Version control sounds like a big complex topic, and to some degree it is. Though like most things in software I’m sure you already have a great understanding of what version control does. So let’s put on our “hats of pretend time” and start off with a little story:
I have an important paper that I am writing. Things are going great: only 3 more pages to go. Ooop, I just deleted that last paragraph but I didn’t want to do that. Click ‘undo’ and ~whew~ , it’s back.
Tada!’ I just used version control. Undo works in this case by remembering what I did (delete). Because it stored a little bit of history on my paper it can then ‘undo’ that action to get me back to a previous state of my paper (before the delete). The problem with undo is that it is the most simple version control: in most cases it only remembers one thing.
Well that doesn’t seem like a good thing. What if I wanted to see what my paper looked like yesterday? So how do I get around the history limitation? I can save my own history! For example, after every paragraph I write I save off another version of the file–paper_1.txt for the first one, paper_2.txt for the next and so on–so that even if I completely deleted everything I would still have a back up and only lose the paragraph that I was working on.
Now that I have started to build a system I have the ability to save my history. No longer do I have to worry about closing my paper and losing the undo history; it’s all saved elsewhere. I have a way to know what version came before and what came after. I can look back and see how my paper grew as I worked on it. All of these things are now possible because I have access to the history. And really that is all a version control system is: a way to access the history these files. It allows for all sorts of interesting things to all of a sudden become possible because you no longer have to focus on making everything perfect. Having version control is a net that allows you to safely experiment and always have a safe place to land if things go badly.
Lets take this story a bit further. Let’s say that I really didn’t do my research and I soon realize that my entire premise is wrong. The good news is that I only have to edit a few paragraphs but they are all over the place and it could get really messy. I have some really good stuff in here and I want to make sure that I can look back at this version, but how am I going to remember that this is the version of my paper right before I changed direction? Ohh! I can save a copy of my paper and call it paper_wrong_premise.txt and that way I can refer back to it at some later point.
Again, this is a version control concept, it is often called a ‘tag’. All we’ve really done is create a version, though this time we gave it a descriptive name rather then a forgettable number. Now as a human I no longer need to remember was it paper_26.txt or paper_29.txt that I made the change.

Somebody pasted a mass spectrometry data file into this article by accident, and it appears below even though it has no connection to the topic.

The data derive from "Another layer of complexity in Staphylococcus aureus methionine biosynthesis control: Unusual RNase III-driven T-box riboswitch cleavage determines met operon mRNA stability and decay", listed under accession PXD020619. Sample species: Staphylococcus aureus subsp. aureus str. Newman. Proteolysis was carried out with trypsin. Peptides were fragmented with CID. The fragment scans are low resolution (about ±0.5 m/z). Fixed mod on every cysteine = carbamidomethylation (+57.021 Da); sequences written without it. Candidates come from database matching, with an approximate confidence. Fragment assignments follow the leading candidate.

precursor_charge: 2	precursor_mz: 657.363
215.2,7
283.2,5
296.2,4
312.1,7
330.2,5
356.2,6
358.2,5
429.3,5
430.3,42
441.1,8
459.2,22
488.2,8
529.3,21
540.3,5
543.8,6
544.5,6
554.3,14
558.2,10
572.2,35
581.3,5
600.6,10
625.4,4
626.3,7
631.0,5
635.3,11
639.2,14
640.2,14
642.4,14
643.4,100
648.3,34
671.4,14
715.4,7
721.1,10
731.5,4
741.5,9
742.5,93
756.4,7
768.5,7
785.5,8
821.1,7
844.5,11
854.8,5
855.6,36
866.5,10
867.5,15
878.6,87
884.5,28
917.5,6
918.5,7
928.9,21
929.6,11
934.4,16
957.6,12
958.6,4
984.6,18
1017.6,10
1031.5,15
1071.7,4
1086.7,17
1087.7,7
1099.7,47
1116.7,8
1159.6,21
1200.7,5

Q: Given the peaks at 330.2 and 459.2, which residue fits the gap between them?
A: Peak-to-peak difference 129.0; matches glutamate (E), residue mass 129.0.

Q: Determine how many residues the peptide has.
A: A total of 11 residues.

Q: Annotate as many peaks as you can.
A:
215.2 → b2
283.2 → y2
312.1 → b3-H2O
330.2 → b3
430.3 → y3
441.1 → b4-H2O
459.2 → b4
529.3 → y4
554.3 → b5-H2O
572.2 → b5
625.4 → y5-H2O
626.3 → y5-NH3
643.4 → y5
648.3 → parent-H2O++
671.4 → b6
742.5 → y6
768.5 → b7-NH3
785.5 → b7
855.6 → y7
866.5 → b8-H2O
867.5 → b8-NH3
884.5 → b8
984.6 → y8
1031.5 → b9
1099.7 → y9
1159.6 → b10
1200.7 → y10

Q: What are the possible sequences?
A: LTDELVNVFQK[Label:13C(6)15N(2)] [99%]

And now for something completely different! I’m finding that my paper is kinda dry and boring. It would be way more interesting if I changed the format to be more like a play. This way I can make it a conversation, I can add humor, I can make it interesting. But this is a big drastic change to my paper. Is there a way I could create a new version that I could work from so that I could try out the conversation idea but if I don’t like it I could later just throw only that part away? There sure is! I could make a copy of my paper and call it paper_play_1.txt.
As I’m sure you guessed by now most version control systems have a way to do this too, it’s often called a branch. You can almost think of it like a tag but in reverse. A tag explains what has happened whereas a branch is a way to explain what is about to happen.
So that was fun. I have a much better paper in the conversation format, but in the new format I could never really get page 1 worked out any better than the old boring page 1. So I’ll just leave the conversation paper as page 2 and beyond. I’ll copy in the boring page 1 and save that of as my paper_32.txt (or what ever the next number is) as I want this to now be the main version of the paper that I work from.
In version control speak this is known as a merge, it’s a way for you to collapse the work from one branch on to another branch. In this case I collapsed the work that I did from paper_play onto the main paper branch.
There. I think that the paper is good enough, but it always helps to have some one else look it over. I want to have you read my paper, I want you to be able to make some changes and I want to know what changes you made. I can save this off as paper_to_be_reviewed.txt and email it to you.
This is where version control gets really fun, distribution and sharing. Effectively, what I did here is I created a branch for you to play in. You can make any changes you want and they don’t get in my way. Conceivably I could continue to work on my main paper branch if I wanted to and you can work on the to_be_reviewed version. Later we can merge our changes, or if I really wanted to get picky I could only take part of your changes. It really doesn’t matter because they both have their own little tracks of history.
Ok story time over. Let’s review
Version control is just a system that allows you to keep the history of something. In this example it was my paper, but it can be anything. The version control system will have a way that I can keep this history in order and allow for me to look back in time and see how things grew. This system allows me to play without fear of losing anything. I can experiment and see how it works out. If I like it, I keep it. If it was a complete failure, so what? I just roll back to something that was working. Version control allows me to collaborate with others and reduce the frustration because every change is ideally tracked on it’s own. Version control allows me to play safely and not care about the consequences.